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Climate & Environment

Feds set to lock in huge water contract for well-connected Westlands Water District

Almond trees
Sunlight seeps through an almond grove in the Westlands Water District in 2014. Plantings of nut trees in Westlands climbed even during California’s brutal recent drought.
(Brian van der Brug / Los Angeles Times)

Westlands Water District, a sprawling San Joaquin Valley farm district with ties to the Trump administration, is poised to get a permanent entitlement to a massive quantity of cheap federal irrigation supplies.

Westlands is the first in line to permanently lock in its contract for Central Valley Project deliveries under a 2016 law. Other valley farm districts are expected to follow, but as the project’s biggest customer, Westlands arguably has the most to gain.

The deal would entitle Westlands to annual deliveries that are roughly double what the entire city of Los Angeles uses in a year.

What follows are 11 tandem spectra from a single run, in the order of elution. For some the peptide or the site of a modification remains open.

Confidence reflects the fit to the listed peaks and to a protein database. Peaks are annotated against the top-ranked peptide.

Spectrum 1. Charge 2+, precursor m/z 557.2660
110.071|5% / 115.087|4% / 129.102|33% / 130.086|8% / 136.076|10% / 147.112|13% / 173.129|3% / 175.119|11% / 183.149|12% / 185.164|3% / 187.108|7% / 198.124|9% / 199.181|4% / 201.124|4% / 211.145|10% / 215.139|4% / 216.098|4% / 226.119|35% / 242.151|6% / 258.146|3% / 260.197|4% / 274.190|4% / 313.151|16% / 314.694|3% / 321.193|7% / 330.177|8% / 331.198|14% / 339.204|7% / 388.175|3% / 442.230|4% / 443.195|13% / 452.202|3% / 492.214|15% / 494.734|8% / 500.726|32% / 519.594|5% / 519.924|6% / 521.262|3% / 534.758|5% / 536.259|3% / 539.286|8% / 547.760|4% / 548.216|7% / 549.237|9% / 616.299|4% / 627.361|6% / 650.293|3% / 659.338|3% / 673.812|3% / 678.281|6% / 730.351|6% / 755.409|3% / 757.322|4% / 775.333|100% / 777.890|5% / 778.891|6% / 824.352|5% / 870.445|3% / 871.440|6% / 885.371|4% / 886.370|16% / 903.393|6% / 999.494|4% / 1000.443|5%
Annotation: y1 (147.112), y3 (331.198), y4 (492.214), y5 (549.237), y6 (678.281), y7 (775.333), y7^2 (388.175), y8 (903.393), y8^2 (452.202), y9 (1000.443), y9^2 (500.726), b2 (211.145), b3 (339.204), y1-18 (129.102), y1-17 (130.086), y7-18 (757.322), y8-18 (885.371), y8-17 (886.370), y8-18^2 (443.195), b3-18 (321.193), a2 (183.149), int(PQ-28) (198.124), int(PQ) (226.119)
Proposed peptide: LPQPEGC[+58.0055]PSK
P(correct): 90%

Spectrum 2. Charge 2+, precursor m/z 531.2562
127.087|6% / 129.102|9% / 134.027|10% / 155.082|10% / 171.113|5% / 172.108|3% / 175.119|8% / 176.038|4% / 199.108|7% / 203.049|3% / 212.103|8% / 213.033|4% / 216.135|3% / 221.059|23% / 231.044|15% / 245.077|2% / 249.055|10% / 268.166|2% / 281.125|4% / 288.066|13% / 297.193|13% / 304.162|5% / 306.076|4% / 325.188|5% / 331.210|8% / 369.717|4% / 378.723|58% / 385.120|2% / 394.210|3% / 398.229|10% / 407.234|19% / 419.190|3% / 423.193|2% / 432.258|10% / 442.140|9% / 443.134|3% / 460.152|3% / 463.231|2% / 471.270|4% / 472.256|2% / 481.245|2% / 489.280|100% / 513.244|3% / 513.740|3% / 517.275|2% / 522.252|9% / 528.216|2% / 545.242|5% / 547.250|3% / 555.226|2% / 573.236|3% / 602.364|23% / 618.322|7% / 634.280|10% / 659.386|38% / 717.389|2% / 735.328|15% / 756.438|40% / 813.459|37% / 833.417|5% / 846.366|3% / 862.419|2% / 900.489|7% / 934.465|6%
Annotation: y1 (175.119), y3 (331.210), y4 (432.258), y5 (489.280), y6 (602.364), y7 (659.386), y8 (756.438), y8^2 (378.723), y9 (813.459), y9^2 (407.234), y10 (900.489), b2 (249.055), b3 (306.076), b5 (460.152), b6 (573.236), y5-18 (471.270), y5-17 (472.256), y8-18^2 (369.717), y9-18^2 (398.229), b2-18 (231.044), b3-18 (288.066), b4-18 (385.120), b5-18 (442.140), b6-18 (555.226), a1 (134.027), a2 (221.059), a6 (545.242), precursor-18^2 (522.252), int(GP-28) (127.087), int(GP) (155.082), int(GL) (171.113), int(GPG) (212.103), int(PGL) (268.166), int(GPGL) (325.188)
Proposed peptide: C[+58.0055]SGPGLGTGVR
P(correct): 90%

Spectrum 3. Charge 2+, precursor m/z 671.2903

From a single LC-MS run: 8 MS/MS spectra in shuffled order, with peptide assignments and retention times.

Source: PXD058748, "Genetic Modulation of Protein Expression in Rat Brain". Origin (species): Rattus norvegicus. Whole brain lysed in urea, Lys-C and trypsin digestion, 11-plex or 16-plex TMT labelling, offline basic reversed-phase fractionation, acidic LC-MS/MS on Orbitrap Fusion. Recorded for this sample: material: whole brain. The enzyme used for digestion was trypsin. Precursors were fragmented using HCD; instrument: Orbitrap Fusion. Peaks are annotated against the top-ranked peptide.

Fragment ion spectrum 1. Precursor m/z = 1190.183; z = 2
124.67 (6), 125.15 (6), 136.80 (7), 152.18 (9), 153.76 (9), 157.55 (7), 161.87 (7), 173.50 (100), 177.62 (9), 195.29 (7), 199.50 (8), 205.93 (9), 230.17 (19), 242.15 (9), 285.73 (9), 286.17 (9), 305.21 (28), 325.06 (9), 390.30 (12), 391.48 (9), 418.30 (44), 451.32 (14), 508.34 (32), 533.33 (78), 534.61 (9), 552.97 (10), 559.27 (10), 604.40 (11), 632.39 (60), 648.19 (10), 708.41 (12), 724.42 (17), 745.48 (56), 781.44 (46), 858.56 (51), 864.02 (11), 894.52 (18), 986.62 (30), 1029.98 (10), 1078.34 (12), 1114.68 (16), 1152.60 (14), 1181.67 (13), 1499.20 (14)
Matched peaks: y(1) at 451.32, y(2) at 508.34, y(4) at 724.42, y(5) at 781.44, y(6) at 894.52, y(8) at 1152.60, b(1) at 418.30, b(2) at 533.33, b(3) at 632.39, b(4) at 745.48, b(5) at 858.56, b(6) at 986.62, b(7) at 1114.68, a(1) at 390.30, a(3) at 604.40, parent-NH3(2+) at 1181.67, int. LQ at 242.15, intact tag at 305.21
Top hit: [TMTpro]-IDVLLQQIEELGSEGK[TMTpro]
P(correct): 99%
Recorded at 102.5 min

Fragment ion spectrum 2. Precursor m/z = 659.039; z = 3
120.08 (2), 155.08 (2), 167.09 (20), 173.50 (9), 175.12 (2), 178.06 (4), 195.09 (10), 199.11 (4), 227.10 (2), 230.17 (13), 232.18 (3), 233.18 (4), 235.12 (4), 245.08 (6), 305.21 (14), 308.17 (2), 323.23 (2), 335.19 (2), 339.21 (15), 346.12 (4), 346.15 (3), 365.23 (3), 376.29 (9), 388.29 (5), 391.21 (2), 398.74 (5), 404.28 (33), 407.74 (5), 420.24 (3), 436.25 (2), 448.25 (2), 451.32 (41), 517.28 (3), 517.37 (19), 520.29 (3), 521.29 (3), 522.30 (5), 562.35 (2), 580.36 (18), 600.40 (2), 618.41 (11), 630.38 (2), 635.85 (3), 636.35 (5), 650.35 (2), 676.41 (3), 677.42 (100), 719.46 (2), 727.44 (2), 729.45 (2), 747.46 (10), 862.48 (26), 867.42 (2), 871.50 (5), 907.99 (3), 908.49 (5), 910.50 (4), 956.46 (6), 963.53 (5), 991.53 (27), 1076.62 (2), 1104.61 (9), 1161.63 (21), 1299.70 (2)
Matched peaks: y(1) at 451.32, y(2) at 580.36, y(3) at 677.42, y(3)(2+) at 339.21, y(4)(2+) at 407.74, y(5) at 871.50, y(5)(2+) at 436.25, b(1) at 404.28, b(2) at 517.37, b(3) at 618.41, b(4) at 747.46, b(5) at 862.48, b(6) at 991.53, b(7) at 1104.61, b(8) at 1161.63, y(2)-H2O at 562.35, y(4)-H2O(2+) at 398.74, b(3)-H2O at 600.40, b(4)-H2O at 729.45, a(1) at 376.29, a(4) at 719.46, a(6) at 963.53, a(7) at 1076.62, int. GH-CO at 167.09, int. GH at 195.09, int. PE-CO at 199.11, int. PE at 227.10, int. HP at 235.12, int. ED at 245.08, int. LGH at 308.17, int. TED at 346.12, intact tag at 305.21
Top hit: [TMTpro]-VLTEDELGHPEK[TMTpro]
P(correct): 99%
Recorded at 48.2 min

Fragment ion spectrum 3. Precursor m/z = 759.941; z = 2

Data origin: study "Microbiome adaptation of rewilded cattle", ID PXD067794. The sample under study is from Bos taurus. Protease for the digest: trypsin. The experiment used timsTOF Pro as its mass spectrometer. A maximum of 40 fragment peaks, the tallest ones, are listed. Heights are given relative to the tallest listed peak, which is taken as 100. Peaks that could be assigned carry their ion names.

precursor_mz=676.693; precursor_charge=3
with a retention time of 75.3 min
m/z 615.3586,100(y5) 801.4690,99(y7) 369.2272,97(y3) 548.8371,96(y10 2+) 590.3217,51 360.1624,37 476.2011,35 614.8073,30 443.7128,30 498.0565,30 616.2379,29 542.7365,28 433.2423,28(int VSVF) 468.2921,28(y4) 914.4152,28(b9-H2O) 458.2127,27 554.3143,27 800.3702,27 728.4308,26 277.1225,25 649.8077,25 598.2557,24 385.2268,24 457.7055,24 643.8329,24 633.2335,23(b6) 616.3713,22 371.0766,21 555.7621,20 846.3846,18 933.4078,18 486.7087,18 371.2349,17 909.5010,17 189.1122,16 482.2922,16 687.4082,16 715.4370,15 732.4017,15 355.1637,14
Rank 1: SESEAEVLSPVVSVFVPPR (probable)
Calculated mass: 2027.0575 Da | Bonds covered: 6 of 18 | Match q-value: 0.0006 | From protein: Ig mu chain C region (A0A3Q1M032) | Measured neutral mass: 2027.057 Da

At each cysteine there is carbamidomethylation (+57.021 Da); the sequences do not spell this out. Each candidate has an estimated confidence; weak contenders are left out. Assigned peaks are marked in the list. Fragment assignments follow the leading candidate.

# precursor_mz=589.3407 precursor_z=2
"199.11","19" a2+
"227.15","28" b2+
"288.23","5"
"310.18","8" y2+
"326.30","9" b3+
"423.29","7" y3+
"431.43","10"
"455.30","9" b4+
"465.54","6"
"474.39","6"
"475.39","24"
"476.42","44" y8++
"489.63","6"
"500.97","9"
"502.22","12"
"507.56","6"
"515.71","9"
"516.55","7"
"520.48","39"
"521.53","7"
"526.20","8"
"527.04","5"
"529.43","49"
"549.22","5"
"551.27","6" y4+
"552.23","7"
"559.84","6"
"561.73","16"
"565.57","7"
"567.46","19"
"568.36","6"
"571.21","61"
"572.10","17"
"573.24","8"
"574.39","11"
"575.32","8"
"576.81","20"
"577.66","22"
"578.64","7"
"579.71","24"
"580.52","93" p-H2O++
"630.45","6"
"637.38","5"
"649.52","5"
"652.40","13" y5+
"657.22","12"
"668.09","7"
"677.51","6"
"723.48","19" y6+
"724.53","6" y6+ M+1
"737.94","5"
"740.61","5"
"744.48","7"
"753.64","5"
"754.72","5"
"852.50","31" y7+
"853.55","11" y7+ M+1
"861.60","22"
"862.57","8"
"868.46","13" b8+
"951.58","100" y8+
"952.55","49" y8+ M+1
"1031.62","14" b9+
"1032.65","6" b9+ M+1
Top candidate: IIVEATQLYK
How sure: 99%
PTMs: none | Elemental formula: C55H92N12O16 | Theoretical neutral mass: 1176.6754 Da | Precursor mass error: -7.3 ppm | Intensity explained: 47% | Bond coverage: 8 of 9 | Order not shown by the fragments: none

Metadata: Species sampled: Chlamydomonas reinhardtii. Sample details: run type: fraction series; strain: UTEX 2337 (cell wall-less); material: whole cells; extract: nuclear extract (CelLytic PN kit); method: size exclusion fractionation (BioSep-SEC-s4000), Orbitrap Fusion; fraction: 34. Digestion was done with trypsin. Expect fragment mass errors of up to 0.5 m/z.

There is no guarantee it will get that, since Westlands is low in the federal project’s pecking order and is among the first cut in times of shortage. Since 1990, it has received its full allotment in only four years.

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But even partial deliveries result in huge quantities of water flowing from the ailing Sacramento-San Joaquin Delta to hundreds of thousands of district acres farmed by some of California’s wealthiest growers.